9.  How Does Cortisol Affect Your Sleep?: Healthline.com https://www.healthline.com/health/cortisol-and-sleep (Accessed September 8, 2021)

  10.  Sleep Hygiene: Sleepfoundation.org. https://www.sleepfoundation.org/sleep-hygiene (Accessed September 8, 2021)

  11.  How Electronics Affect Sleep: Sleepfoundation.org (Accessed September 7, 2021) https://www.sleepfoundation.org/how-sleep-works/how-electronics-affect-sleep

  12.  Costello, B. Rebecca, Cynthia V. Lentino, Courtney C. Boyd, Meghan L. O’Connell, Cindy C. Crawford, Meredith L. Sprengel, and Patricia A. Duester. “The effectiveness of melatonin for promoting healthy sleep: a rapid evidence assessment of the literature.” Nutrition Journal 13, Article number 106 (2014) https://nutritionj.biomedcentral.com/articles/10.1186/1475-2891-13-106

  13.  Taavoni, S., N. Nazem Ekbatani, and H. Haghani. Complementary Therapies in Clinical Practice 19, no. 4 (November 2013): 193–96. https://doi.org/10.1016/j.ctcp.2013.07.002.

  14.   Lillehei, Angela Smith, Linda L. Halcón, Kay Savik, and Reilly Reis. “Effect of Inhaled Lavender and Sleep Hygiene on Self-Reported Sleep Issues: A Randomized Controlled Trial.” Journal of Alternative and Complementary Medicine 21, no. 7 (July 1, 2015): 430–38. https://doi.org/10.1089/acm.2014.0327.

  15.  Haybar, Habib, Ahmad Zare Javid, Mohammad Hosein Haghighizadeh, Einollah Valizadeh, Seyede Marjan Mohaghegh, and Assieh Mohammadzadeh. Clinical Nutrition ESPEN 26 (August 2018): 47–52. https://doi.org/10.1016/j.clnesp.2018.04.015.

  16.  Shinjyo, Noriko, Guy Waddell, and Julia Green. Journal of Evidence-Based Integrative Medicine 25 (December 2020): 2515690X20967323. https://doi.org/10.1177/2515690X20967323.

  17.  Exercise and stress: Get moving to manage stress: Mayoclinic.org https://www.mayoclinic.org/healthy-lifestyle/stress-management/in-depth/exercise-and-stress/art-20044469 (Accessed September 8, 2021)

  18.  Childs, Emma, and Harriet de Wit. “Regular Exercise Is Associated with Emotional Resilience to Acute Stress in Healthy Adults.” Frontiers in Physiology 5 (May 1, 2014). https://doi.org/10.3389/fphys.2014.00161.

  19.  Smits, Jasper A. J., Angela C. Berry, David Rosenfield, Mark B. Powers, Evelyn Behar, and Michael W. Otto. “Reducing Anxiety Sensitivity with Exercise.” (2008): 689–99. https://doi.org/10.1002/da.20411.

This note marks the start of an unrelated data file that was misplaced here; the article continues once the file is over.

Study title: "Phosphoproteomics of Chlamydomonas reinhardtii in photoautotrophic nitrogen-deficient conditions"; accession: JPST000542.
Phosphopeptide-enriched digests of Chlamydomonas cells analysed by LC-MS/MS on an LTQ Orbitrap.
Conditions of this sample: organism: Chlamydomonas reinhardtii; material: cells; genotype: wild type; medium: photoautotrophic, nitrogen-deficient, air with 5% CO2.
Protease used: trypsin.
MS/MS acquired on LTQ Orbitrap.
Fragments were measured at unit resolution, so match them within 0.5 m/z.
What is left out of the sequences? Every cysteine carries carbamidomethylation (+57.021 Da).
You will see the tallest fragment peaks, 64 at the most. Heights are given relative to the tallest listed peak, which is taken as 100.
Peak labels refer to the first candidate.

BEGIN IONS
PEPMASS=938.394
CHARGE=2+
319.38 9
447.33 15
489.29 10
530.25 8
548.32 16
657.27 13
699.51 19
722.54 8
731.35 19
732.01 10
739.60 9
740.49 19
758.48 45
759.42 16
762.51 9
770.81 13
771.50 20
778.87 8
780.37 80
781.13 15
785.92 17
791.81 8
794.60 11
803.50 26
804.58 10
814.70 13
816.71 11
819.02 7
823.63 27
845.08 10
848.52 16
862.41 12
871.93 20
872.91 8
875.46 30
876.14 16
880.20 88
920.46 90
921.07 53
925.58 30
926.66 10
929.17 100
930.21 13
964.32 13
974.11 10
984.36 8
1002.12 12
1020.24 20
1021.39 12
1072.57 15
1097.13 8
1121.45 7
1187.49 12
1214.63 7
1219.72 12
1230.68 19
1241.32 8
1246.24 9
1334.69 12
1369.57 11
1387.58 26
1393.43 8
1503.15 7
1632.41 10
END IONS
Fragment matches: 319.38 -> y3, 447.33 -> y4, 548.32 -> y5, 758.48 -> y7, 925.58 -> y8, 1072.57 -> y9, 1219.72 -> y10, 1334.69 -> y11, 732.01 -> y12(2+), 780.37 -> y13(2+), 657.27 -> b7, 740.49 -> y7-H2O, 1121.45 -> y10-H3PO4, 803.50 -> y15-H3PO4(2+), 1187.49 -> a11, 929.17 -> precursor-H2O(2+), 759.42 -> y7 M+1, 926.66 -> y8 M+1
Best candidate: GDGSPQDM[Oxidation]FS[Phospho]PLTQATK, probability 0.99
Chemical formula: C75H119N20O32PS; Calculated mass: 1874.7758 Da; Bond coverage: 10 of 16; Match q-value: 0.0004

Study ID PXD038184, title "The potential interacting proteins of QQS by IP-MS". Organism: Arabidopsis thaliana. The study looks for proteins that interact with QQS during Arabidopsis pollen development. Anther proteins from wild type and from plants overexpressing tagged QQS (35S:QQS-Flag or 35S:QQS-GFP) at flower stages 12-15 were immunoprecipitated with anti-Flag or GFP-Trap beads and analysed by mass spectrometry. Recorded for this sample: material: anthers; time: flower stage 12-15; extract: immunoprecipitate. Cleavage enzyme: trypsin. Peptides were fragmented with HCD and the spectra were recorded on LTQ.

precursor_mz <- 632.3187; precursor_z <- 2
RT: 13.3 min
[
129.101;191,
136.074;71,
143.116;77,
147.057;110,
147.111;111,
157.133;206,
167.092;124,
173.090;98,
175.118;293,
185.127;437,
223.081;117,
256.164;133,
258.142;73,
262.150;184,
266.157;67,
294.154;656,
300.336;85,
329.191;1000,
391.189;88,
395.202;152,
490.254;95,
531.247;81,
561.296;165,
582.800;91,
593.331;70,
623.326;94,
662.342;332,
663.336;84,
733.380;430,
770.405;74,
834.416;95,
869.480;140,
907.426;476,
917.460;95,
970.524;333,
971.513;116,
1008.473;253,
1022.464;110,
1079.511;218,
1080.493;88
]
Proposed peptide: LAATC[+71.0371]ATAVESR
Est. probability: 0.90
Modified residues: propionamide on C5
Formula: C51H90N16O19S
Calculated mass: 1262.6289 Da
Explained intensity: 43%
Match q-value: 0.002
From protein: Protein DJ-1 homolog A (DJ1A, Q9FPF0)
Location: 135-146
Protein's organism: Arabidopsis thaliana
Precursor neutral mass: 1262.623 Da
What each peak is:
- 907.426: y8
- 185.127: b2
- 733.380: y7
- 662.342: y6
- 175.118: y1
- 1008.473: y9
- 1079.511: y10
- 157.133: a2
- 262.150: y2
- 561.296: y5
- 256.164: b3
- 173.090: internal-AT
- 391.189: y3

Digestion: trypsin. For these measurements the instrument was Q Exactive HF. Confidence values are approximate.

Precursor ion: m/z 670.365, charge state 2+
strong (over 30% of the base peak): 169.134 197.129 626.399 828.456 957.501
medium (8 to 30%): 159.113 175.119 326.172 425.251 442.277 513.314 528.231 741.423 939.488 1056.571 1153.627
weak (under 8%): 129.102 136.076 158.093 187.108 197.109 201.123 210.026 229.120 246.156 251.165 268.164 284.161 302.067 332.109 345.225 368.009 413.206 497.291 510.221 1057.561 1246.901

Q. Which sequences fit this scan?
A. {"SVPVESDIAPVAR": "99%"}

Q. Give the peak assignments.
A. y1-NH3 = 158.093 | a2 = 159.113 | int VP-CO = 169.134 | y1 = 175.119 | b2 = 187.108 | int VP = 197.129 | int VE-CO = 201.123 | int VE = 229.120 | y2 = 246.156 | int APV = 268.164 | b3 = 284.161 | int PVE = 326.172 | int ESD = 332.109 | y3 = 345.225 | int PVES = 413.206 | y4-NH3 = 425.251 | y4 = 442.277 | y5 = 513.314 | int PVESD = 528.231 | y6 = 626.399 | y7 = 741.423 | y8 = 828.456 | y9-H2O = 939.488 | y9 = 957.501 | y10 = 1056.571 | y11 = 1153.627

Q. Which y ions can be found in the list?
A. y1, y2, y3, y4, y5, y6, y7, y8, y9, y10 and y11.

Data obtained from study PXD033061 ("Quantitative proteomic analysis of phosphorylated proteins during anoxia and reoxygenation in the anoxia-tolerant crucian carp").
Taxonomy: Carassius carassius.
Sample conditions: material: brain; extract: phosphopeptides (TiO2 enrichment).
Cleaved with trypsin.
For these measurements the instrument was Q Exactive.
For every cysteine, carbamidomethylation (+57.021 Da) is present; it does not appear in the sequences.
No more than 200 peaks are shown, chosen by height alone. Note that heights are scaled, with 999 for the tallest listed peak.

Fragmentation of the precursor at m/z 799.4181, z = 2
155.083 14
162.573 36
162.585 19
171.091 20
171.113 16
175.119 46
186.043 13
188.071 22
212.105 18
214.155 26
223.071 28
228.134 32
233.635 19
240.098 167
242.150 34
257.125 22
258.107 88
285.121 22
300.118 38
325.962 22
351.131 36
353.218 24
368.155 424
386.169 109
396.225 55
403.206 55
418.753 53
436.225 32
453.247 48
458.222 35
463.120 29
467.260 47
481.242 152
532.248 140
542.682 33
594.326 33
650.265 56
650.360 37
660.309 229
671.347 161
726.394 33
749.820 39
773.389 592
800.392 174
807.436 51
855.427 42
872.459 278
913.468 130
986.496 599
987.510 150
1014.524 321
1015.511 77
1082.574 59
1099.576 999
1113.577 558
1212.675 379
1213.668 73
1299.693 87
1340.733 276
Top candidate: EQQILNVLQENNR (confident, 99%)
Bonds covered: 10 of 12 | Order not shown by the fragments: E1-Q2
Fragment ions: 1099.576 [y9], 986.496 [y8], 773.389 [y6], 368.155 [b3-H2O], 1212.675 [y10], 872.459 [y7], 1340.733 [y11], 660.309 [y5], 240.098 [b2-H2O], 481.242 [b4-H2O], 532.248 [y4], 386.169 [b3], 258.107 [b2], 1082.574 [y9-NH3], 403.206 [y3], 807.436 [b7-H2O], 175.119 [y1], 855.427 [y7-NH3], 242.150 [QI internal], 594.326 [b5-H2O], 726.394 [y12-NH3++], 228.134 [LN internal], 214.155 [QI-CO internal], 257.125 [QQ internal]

20.  Mikkelsen, Kathleen, Lily Stojanovska, Momir Polenakovic, Marijan Bosevski, and Vasso Apostolopoulos. “Exercise and Mental Health.” Maturitas 106 (December 1, 2017): 48–56. https://doi.org/10.1016/j.maturitas.2017.09.003.

  21.  Stubbs, Brendon, Davy Vancampfort, Simon Rosenbaum, Joseph Firth, Theodore Cosco, Nicola Veronese, Giovanni A. Salum, and Felipe B. Schuch. “An Examination of the Anxiolytic Effects of Exercise for People with Anxiety and Stress-Related Disorders: A Meta-Analysis.” Psychiatry Research 249 (March 1, 2017): 102–8. https://doi.org/10.1016/j.psychres.2016.12.020.

  22.  Lin, Tzu-Wei, and Yu-Min Kuo. “Exercise Benefits Brain Function: The Monoamine Connection.” Brain Sciences 3, no. 1 (January 11, 2013): 39–53. https://doi.org/10.3390/brainsci3010039.
  23.  Liang, Ningjian, and David D. Kitts. “Antioxidant Property of Coffee Components: Assessment of Methods That Define Mechanisms of Action.” Molecules 19, no. 11 (November 19, 2014): 19180–208. https://doi.org/10.3390/molecules191119180.

  24.  White, David J., Suzanne de Klerk, William Woods, Shakuntla Gondalia, Chris Noonan, and Andrew B. Scholey. Nutrients 8, no. 1 (January 19, 2016). https://doi.org/10.3390/nu8010053.

  25.  Hidese, Shinsuke, Shintaro Ogawa, Miho Ota, Ikki Ishida, Zenta Yasukawa, Makoto Ozeki, and Hiroshi Kunugi. “Effects of L-Theanine Administration on Stress-Related Symptoms and Cognitive Functions in Healthy Adults: A Randomized Controlled Trial.” Nutrients 11, no. 10 (October 3, 2019). https://doi.org/10.3390/nu11102362.

  26.  Caffeine: How to Hack It and How to Quit It: Clevelandclinic.org https://my.clevelandclinic.org/health/articles/15496-caffeine-how-to-hack-it-and-how-to-quit-it (Accessed September 8, 2021)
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  28.  Panossian, Alexander and Georg Wikman. Pharmaceuticals (Bassel) (January 3, 2010): 188-224. https://www.ncbi.nlm.nih.gov/pmc/articles/PMC3991026/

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  33.  Kiecolt-Glaser, Janice K., Martha A. Belury, Rebecca Andridge, William B. Malarkey, and Ronald Glaser. Brain, Behavior, and Immunity 25, no. 8 (November 2011): 1725–34. https://doi.org/10.1016/j.bbi.2011.07.229.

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  36.  Pickering, Gisèle, André Mazur, Marion Trousselard, Przemyslaw Bienkowski, Natalia Yaltsewa, Mohamed Amessou, Lionel Noah, and Etienne Pouteau. Nutrients 12, no. 12 (December 2020): 3672. https://doi.org/10.3390/nu12123672.

  37.  Tarasov, E. A., D.V. Blinov, U. V. Zimovina, and E. A. Sandakova. National Library of Medicine. https://pubmed.ncbi.nlm.nih.gov/26591563/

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  39.  Pouteau, Etienne, Marmar Kabir-Ahmadi, Lionel Noah, Andre Mazur, Louise Dye, Juliane Hellhammer, Gisele Pickering, and Claude Dubray. PloS One 13, no. 12 (2018): e0208454. https://doi.org/10.1371/journal.pone.0208454.